Today I must put pen to paper in a last ditch effort to save romance in rural Ireland.
Rural romance is in grave danger, from a most unlikely source.
While resting on my armchair over the Christmas, after my busy farming year, I happened to see a news item on the television that chilled me to the bone.
It was all about this ‘text alert’ business being the way forward to protect rural citizens from all kinds of harm.
In an effort to quell the great menace that is rural crime, a group of gallant rural dwellers have set up a texting service.
Any vehicle lurking around rural roads, or parked in unusual or secluded spots, will be reported to a whole bunch of neighbours and people in authority. Everyone from the local Sergeant to the parish priest, I presume, will receive a text. Up to 400 people, I heard, could be informed of the movements of the car, within seconds.
On the surface, of course, this sounds like a mighty idea. Anything that can be done to prevent rural crime must be welcomed.
Those gangs of cowards who perpetrate crimes on defenceless and sometimes elderly people living in isolated areas deserve to be caught, and deserve all the jail time and punishment that can be flung at them.
So let me state that I have no problem with that end of the thing. Indeed, I’m all for it.
However, before we all engage in a texting frenzy and go reporting all the stationery vehicles that appear along our country boreens, I feel I must point out a major flaw with the plan. You see, for many years, another user of the roadside lay-by has been the country gent partaking in courting.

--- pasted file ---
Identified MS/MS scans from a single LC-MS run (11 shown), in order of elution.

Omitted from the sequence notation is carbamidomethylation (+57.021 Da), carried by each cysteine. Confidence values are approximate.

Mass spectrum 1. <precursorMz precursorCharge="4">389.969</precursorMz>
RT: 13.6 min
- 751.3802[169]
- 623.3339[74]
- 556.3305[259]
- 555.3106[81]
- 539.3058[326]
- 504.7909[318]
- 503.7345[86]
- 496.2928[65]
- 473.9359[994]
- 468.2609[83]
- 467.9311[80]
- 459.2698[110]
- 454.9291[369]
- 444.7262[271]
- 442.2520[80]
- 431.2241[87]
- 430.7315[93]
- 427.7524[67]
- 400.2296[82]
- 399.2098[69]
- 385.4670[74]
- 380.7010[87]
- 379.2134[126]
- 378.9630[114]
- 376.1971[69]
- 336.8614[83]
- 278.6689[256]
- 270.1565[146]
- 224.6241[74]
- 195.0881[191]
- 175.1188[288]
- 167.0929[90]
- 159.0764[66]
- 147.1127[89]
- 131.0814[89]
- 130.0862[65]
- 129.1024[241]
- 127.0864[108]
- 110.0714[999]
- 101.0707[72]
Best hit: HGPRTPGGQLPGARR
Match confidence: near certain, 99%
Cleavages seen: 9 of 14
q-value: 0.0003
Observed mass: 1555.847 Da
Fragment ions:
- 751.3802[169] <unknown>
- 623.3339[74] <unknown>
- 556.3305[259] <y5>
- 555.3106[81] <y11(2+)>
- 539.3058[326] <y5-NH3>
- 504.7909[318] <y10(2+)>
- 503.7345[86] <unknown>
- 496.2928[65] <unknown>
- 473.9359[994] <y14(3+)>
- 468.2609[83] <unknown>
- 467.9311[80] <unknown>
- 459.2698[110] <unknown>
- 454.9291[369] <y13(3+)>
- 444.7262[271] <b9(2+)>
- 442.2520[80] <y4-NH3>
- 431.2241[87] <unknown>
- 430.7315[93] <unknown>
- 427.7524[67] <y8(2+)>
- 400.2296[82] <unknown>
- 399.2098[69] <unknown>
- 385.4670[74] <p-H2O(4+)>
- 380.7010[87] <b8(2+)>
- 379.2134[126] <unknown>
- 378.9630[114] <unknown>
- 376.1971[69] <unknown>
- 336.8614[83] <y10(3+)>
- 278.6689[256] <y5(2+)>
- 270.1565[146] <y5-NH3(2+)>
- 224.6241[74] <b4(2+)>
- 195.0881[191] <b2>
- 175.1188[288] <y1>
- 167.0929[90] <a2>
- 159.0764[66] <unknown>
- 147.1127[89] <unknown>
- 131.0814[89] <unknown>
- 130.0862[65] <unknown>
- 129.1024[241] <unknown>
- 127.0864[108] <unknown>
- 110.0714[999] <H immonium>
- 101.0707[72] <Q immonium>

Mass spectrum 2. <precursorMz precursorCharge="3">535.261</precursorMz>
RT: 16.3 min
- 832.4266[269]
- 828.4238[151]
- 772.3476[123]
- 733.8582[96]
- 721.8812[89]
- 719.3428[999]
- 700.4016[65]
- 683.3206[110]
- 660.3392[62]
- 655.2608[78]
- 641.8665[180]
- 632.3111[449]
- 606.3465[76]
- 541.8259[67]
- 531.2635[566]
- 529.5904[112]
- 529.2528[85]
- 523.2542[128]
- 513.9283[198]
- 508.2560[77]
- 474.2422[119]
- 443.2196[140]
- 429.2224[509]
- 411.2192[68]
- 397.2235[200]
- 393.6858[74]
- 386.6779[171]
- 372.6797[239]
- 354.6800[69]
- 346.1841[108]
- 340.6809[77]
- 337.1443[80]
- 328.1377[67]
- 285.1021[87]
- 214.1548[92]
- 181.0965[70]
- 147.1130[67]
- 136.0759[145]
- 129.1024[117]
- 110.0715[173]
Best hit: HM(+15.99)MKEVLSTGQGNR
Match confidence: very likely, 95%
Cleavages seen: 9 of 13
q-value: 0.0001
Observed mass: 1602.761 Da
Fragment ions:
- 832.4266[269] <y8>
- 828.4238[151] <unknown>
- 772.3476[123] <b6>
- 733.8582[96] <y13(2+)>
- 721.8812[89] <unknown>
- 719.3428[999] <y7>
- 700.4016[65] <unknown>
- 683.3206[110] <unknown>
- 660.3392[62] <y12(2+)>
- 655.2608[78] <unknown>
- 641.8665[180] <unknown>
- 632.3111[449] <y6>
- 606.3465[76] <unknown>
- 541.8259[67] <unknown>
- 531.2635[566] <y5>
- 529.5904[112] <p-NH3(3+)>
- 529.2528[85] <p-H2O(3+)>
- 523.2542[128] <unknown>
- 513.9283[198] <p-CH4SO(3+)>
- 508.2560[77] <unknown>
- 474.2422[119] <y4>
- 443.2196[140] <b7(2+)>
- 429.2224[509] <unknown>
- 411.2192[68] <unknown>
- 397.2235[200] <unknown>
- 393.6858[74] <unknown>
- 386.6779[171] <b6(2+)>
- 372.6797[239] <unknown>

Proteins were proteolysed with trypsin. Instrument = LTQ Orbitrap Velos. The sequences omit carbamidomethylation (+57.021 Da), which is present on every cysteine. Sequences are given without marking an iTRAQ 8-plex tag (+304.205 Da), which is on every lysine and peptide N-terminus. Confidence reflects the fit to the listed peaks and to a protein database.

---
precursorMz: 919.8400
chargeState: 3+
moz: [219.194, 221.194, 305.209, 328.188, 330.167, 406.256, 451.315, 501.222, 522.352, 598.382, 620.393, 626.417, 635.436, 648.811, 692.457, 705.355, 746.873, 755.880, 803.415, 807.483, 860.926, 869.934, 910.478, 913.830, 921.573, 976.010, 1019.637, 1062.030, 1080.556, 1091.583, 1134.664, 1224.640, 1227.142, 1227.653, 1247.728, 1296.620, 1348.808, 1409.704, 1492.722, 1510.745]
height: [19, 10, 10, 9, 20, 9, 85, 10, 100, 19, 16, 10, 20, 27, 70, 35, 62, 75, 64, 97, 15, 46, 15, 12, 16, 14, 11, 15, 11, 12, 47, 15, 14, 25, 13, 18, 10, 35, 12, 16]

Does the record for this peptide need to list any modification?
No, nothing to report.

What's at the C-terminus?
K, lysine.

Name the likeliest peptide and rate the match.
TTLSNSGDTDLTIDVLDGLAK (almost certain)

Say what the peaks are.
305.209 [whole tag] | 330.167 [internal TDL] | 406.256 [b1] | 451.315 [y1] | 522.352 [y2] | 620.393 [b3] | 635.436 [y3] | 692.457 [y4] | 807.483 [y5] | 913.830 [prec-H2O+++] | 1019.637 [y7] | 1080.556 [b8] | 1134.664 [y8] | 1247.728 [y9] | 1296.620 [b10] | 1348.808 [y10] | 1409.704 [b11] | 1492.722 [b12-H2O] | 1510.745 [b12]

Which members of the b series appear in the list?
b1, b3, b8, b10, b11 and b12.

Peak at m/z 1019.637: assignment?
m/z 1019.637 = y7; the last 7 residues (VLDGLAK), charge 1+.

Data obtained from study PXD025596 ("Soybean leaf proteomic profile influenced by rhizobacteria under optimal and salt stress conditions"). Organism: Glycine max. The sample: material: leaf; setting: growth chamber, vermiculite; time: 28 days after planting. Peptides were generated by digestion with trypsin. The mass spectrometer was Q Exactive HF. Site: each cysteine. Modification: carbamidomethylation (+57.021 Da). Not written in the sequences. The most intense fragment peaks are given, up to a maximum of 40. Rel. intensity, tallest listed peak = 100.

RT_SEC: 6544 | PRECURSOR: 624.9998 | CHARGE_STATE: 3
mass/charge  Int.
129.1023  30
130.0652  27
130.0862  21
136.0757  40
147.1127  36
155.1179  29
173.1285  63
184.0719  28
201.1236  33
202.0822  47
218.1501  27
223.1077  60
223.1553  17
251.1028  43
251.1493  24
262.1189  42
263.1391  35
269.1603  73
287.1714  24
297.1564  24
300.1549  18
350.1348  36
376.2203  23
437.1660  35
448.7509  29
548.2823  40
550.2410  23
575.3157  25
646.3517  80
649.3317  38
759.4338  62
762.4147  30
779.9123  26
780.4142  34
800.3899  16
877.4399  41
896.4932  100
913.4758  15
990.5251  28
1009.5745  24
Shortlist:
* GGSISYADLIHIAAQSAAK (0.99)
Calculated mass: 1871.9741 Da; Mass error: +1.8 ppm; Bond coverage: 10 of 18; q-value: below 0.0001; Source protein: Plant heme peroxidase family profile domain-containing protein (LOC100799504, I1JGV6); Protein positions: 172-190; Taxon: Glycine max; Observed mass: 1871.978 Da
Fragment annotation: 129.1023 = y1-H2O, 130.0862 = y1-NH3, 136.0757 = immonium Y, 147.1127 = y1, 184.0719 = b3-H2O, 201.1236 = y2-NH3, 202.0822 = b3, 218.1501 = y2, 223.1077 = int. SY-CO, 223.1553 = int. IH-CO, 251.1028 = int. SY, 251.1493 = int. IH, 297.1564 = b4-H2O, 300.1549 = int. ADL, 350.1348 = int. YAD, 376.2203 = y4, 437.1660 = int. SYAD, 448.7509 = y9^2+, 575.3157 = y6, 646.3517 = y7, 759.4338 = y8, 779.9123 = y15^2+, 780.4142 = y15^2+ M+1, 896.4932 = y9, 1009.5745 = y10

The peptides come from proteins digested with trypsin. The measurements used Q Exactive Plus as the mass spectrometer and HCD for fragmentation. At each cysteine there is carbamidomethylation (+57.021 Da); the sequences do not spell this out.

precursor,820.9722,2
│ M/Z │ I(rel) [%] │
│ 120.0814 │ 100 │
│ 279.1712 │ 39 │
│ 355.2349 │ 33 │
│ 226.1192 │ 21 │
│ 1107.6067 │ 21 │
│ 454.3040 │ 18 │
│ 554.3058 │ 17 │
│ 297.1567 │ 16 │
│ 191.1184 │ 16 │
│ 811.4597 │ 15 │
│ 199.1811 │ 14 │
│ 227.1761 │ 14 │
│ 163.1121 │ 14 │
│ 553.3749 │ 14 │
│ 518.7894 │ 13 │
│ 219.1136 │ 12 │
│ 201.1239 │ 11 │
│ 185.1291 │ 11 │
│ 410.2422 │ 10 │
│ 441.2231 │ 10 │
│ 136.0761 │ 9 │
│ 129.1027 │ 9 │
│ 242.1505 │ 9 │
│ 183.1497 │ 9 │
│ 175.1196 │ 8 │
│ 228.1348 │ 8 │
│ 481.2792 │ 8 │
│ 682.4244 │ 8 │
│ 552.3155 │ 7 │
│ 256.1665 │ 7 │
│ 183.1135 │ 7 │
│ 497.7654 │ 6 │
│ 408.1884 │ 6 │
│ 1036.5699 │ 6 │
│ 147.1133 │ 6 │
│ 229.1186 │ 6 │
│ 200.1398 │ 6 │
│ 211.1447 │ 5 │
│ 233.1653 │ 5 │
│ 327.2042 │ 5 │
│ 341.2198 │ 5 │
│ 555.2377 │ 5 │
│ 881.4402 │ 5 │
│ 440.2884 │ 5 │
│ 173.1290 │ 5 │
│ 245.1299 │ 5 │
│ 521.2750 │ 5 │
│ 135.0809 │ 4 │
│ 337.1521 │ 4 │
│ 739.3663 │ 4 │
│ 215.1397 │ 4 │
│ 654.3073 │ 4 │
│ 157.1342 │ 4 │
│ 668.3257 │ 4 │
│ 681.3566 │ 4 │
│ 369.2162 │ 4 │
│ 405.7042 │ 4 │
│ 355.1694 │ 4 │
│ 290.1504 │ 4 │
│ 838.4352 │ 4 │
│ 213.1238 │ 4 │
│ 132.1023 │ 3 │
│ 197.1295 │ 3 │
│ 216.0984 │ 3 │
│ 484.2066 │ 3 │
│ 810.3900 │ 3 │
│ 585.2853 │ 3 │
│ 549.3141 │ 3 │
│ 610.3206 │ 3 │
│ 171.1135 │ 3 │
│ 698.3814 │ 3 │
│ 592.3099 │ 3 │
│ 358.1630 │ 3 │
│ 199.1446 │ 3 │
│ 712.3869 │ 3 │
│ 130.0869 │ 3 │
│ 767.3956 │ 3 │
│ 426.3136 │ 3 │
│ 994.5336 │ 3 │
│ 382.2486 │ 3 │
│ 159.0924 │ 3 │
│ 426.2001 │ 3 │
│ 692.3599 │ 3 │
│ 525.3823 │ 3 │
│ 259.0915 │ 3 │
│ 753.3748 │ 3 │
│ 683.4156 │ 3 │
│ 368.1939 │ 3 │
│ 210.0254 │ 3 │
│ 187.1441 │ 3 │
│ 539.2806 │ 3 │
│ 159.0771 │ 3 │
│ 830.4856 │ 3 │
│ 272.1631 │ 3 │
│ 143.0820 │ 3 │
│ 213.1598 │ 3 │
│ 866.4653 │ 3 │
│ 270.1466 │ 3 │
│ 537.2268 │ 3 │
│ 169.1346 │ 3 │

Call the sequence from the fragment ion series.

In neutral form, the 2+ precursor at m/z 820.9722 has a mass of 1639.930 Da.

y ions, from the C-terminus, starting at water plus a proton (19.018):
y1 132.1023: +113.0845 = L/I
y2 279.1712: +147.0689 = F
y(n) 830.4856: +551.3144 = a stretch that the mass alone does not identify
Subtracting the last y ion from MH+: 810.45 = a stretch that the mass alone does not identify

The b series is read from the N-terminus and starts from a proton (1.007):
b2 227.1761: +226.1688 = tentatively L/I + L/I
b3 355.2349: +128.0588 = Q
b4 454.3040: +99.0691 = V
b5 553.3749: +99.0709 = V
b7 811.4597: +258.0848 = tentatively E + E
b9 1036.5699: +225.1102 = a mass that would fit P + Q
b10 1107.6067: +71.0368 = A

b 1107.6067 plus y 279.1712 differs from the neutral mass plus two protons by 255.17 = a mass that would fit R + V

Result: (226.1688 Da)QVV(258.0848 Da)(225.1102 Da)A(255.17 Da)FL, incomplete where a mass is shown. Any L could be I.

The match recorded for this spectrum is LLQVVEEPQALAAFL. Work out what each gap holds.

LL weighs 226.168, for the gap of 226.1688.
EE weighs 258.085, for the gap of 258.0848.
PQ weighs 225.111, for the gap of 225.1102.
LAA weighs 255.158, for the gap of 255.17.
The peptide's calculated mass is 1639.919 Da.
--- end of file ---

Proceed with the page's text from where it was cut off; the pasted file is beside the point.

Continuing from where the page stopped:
Indeed, for decades, this much maligned and marginalised creature has chosen the roadside lay-by to deal with such matters.
Suffice to say, with the demise of the rural pub, and the nightclub too far to aim for, the off-road verge can serve as a handy port-of-call when in the mood for a kiss and a cuddle.
As he sits there in his car, holding the hand of his loved one, listening to the flow of a nearby stream, or the baying of a faraway donkey, these roadside perches can be very stirring and highly moving locations. So today, I ask, what right do we have to be texting all and sundry, divulging the details and registration numbers of such innocent parties? Times are tough enough for the rural man to find a partner, without us frightening her away with the height of snooping and texting.
Not only am I talking here about single parties engaging in nothing more sinister than a cuddle. I’m also referring to those of the married persuasion who might be engaging in a spot of clandestine fun with parties outside the marital union.
What right do we have to spoil all their fun, with our texting and general meddling? These roadside dalliances have taken place for generations, they are part and parcel of rural life, and need to be preserved.
Forty years ago, modern farming technology made the corncrake an endangered species. Forty years on, are we looking at an age when fervent texting will endanger all those involved in the harmless pursuit of the rural roadside canoodle?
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